Letter from C L Fackrell to his daughter Margaret

EFackrellHodel421109-010001.jpg
EFackrellHodel421109-010002.jpg
EFackrellHodel421109-010003.jpg
EFackrellHodel421109-010004.jpg

Title

Letter from C L Fackrell to his daughter Margaret

Description

Writes to her from India on second Christmas away saying he is well looked after but would prefer to be with her at home with all the family. Ask her to pray that he will be home next Christmas. Writes of his activities and adds poetic vision of war in the desert. Mentions he is at college in India and describes his current activities.

Creator

Date

1942-11-09

Temporal Coverage

Language

Format

Three page handwritten letter and envelope

Rights

This content is available under a CC BY-NC 4.0 International license (Creative Commons Attribution-NonCommercial 4.0). It has been published ‘as is’ and may contain inaccuracies or culturally inappropriate references that do not necessarily reflect the official policy or position of the University of Lincoln or the International Bomber Command Centre. For more information, visit https://creativecommons.org/licenses/by-nc/4.0/ and https://ibccdigitalarchive.lincoln.ac.uk/omeka/legal.

Contributor

Identifier

EFackellHodel421109

Transcription

AIR MAIL LETTER CARD
BY AIR MAIL
CL Fackrell Lieut.
Free Xmas Letter Card.
[two ink stamps]
Margaret Hodel Fackrell,
Milford House,
108, Main Road,
[underlined] SIDCUP. [/underlined]
Kent.
[underlined] England. [/underlined]
[GREETINGS stamp]
[underlined] “C/O KARACHI AIR”. [/underlined]
[page break]
[underlined] From Lieut. C.L. Fackrell (G 12) – 1 MA, Dehra Dinn (U.D.), India. 9/11/42. [/underlined]
To my darling daughter Margaret,
From her daddy in India.
Sweet Capsie,
For the second time I am away from you at Christmas, &, just as at the first time, the Bara Sahib who looks after us has been pleased to put me in a place of peace & comfort; yet, even so, little one, I tell you truly that I would [underlined] very [/underlined] much prefer to be at home with you, & your Dearest-of-all-Mummies, & the Grannies, & Gran’pop – all our loved ones at “Milford” & “Strathmere” - , & would willingly exchange my power & plenty for the hazards and discomforts of a home under the shadow of war. Do you say in your prayers, my pretty one, “Please may Daddy come home for Merry Christmas next year” - & he’ll never go away from you again.
[underlined] What [/underlined] a lot has happened to us – just you-kind & me-kind, eh? – since we had our last little chat: you have grown into a big girlie, mischievous & full of fun, just as your
[page break]
[underlined] 2 [/underlined]
Mummie [sic] & Daddy like you to be, with soft-as-silk fairy hair – or is it the Sun which makes it look like that? – looking a trifle [underlined] too [/underlined] serious most times, perhaps, yet [underlined] very, [/underlined] very much like your Uncle Ken when he was little; playing with pussy, dancing with Doggyy, chuckling & chattering - & very lovable.
And Daddy? He was soon changed from the serenity of Cyprus to the severity of Lyrenaica, with sand-storms & ‘shell’-storms & salted water & scorpions; all bombs, & no beer; battles, & no bread; with the mercyless [sic] sun above, & the mercyless [sic] rock beneath, & the mercyless [sic] vacancy all around, save for wrecked machines - & wrecked men; giant machines, wee machines, flying machines, crawling machines, iron machines – but all war machines - & wrecked men: things, dear one, that you [underlined] must [/underlined] never know, & we pray God you [underlined] will [/underlined] never know, nor anyone ever, any more.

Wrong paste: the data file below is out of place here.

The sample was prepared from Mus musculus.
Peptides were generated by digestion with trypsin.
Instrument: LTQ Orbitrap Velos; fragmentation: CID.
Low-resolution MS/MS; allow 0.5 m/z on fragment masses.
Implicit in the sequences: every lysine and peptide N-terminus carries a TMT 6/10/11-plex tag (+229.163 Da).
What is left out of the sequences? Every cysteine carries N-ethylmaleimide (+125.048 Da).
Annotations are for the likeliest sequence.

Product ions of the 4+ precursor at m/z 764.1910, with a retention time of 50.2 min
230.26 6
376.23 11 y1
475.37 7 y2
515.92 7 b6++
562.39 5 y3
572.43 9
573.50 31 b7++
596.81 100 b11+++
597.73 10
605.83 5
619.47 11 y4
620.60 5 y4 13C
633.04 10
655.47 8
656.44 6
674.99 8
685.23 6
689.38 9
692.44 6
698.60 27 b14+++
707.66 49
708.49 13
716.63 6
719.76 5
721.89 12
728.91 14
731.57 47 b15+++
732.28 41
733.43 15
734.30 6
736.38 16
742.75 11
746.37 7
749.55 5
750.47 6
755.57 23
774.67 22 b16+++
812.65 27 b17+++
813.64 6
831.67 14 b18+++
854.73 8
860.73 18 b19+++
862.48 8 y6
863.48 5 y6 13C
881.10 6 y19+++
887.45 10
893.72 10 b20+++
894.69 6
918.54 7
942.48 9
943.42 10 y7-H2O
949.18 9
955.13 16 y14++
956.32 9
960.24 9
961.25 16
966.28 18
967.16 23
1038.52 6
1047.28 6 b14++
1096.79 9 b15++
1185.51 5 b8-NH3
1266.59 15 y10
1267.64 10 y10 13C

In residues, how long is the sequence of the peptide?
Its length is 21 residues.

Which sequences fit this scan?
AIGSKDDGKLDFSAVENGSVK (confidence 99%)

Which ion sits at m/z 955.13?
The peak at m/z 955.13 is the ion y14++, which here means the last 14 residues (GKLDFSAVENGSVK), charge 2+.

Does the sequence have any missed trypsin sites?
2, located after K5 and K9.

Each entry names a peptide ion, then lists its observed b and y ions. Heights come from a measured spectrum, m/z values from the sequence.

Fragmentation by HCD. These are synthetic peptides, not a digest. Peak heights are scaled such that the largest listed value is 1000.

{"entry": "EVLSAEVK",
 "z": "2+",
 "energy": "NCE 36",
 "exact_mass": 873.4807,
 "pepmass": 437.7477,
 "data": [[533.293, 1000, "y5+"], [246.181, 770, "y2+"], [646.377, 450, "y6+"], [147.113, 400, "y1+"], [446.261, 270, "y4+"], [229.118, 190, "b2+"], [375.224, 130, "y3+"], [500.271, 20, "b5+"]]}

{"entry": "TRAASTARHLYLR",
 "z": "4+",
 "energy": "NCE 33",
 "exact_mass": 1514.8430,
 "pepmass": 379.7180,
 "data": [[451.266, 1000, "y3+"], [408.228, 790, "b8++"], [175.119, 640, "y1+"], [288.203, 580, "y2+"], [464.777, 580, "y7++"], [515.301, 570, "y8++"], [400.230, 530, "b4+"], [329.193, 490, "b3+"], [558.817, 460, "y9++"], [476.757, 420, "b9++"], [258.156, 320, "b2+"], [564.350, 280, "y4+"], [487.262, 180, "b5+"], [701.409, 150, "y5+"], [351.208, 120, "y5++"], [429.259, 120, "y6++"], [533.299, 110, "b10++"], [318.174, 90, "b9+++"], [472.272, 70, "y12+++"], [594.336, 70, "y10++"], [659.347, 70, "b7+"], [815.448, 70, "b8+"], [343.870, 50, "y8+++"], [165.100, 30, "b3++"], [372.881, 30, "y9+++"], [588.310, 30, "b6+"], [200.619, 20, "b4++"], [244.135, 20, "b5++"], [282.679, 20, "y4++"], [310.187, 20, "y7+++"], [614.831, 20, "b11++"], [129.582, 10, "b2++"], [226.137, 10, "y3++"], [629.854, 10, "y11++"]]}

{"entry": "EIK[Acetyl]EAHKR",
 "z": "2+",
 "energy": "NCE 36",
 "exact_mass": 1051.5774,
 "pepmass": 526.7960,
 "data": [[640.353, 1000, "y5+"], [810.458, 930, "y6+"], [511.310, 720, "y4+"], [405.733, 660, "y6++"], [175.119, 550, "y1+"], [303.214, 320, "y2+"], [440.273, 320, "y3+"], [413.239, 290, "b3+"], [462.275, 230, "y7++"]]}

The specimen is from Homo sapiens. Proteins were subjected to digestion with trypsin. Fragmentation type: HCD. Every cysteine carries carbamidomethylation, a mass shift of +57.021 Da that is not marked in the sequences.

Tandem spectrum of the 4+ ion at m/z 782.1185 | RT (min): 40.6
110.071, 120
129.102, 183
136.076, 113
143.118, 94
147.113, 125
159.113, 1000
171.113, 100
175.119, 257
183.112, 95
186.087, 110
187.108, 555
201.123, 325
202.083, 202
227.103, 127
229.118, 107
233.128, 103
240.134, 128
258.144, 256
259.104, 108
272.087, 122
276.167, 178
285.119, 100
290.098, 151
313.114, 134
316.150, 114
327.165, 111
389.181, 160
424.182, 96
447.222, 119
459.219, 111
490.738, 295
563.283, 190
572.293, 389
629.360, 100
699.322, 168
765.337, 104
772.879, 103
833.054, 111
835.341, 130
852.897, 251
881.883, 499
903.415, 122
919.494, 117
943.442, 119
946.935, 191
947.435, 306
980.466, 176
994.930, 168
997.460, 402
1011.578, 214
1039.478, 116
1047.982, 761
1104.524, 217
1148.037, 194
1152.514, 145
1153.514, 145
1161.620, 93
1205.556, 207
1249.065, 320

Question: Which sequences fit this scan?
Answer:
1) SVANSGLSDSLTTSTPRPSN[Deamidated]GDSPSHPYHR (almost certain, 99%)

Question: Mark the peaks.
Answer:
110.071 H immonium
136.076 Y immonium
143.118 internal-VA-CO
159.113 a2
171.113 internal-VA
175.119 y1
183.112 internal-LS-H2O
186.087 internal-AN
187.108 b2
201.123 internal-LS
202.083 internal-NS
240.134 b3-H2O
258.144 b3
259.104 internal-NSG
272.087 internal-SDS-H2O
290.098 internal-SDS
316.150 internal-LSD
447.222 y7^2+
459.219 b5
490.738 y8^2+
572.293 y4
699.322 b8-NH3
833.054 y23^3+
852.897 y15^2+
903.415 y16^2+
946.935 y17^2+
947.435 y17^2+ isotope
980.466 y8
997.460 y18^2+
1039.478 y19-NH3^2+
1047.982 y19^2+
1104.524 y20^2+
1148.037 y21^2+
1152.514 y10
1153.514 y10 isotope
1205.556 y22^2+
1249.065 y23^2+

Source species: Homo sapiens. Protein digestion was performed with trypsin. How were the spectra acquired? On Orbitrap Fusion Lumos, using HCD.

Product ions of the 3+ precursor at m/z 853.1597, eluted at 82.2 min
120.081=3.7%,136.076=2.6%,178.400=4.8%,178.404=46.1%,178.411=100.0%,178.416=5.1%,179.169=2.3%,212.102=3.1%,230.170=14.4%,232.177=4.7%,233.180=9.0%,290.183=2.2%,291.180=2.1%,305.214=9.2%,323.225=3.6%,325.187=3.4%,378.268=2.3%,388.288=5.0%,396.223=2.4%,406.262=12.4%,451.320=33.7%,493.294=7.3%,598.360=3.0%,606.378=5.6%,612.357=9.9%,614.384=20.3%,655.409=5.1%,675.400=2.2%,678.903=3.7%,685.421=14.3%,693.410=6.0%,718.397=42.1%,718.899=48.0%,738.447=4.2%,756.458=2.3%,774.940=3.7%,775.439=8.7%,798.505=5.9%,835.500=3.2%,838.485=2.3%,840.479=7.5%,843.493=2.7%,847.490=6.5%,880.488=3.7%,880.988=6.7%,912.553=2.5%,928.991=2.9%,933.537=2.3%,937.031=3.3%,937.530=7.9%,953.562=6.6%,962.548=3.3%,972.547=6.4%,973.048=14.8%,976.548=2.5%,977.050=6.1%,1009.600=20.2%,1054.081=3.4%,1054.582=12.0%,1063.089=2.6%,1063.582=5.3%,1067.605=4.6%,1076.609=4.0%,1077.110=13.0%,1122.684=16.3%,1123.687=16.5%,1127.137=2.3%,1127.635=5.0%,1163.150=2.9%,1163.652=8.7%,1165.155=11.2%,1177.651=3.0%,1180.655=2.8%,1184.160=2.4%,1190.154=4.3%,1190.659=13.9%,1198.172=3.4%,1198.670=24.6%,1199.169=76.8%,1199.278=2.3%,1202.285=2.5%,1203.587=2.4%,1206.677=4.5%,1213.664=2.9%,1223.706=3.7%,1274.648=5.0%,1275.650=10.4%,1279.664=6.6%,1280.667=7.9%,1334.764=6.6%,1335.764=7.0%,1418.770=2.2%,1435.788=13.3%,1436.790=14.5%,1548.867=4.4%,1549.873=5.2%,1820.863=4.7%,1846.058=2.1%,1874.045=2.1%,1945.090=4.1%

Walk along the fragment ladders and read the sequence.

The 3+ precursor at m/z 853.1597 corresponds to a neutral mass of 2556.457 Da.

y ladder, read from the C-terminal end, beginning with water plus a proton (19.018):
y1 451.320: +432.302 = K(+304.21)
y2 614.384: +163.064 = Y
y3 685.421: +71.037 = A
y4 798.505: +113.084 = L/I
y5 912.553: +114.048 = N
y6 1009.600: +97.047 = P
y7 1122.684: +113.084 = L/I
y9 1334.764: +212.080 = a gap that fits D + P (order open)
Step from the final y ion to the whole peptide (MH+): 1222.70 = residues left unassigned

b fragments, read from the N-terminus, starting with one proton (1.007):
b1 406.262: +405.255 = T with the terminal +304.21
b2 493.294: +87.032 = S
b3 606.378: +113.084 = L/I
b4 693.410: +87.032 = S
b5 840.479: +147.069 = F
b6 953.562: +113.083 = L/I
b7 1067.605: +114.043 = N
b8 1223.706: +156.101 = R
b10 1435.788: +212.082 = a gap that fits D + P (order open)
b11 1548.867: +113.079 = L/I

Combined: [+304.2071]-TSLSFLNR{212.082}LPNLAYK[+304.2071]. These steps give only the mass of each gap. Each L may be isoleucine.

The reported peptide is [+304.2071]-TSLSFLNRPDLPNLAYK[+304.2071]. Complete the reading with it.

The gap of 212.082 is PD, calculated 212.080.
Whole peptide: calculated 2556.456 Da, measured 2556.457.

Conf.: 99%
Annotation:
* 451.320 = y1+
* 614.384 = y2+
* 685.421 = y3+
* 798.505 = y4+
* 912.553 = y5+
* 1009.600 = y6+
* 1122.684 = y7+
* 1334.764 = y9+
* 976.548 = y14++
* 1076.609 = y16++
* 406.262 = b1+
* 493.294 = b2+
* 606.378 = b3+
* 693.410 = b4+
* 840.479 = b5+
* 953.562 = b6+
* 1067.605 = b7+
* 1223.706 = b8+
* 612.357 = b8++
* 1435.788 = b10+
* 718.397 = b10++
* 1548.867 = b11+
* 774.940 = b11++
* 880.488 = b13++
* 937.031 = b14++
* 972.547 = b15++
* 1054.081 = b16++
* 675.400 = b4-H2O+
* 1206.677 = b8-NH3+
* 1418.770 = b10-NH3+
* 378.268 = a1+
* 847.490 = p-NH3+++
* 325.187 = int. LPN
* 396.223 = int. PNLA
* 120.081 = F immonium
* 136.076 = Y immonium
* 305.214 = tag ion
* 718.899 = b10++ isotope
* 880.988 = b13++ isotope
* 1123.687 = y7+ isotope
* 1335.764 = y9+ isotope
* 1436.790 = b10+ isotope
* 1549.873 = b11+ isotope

But in all this, in a place from which all ideals had fled, & all the prizes of civilisation in exile, there was one who never ceased, every day, to think of you, & those around you, & was sorry for your fears, & trials & hardships, & thereby held fast to faith, faith that he would be spared for you; & sure enough a miracle one day sent him back “post-haste”, to go way over the sea to the great & wonderful land of India, there to go to “College” & prepare for a new station: and now your Daddy is an Officer, & expecting that the next year will be a re-currence of the events of the last. But we shall win through, for each others sake – won’t we, pet?
For the present, life is wonderfully easy: I have a temporary appointment as the Colonel’s [indecipherable word], & have a desk next his in the grandest of all the offices here; have to be present (dare I say “work”?) from 1030 – 1.30, & 3 to 5, feeling [underlined] ever [/underlined] so important (!), & spend my evenings in my bungalow – after a bath, & tea, & maybe writing letters to Mummy; maybe an hour w/ my pal, studying Urdu; sometimes Choir practice – newly formed this very week; Dinner in Mess at 8.30 – then (except for an occasional film) then do I settle in my armchair, w/ my pipe; & read or think; & read Mummy’s stories about you and Biddy & Sam-pig & Scottie & Teddy & Blue Duck – [underlined] and [/underlined] mud-pies! - & wish so hard that I could pick up my little ”Mick-in-wee-dungarees” & squeeze her tight in my arms, & hear her tell me about Danson Lake, & planting cabbages, & picking flowers, & mimicking Mummy & taking Mumsie for walks, & visits from Grandma & Gran’pop, & Uncle Ken who loves you as much as I, & how you “make eyes” at him & Uncle Gordon – oh! so much. And so, sweet lassie, we must pray hard that next year we may truly say to each other – “It’s a Happy Christmas.” From Your Loving Daddy.
[page break]
CL Fackrell Lieut.
“In English.”

Citation

C L Fackrell, “Letter from C L Fackrell to his daughter Margaret,” IBCC Digital Archive, accessed March 1, 2024, https://ibccdigitalarchive.lincoln.ac.uk/omeka/collections/document/26482.

Item Relations

This item has no relations.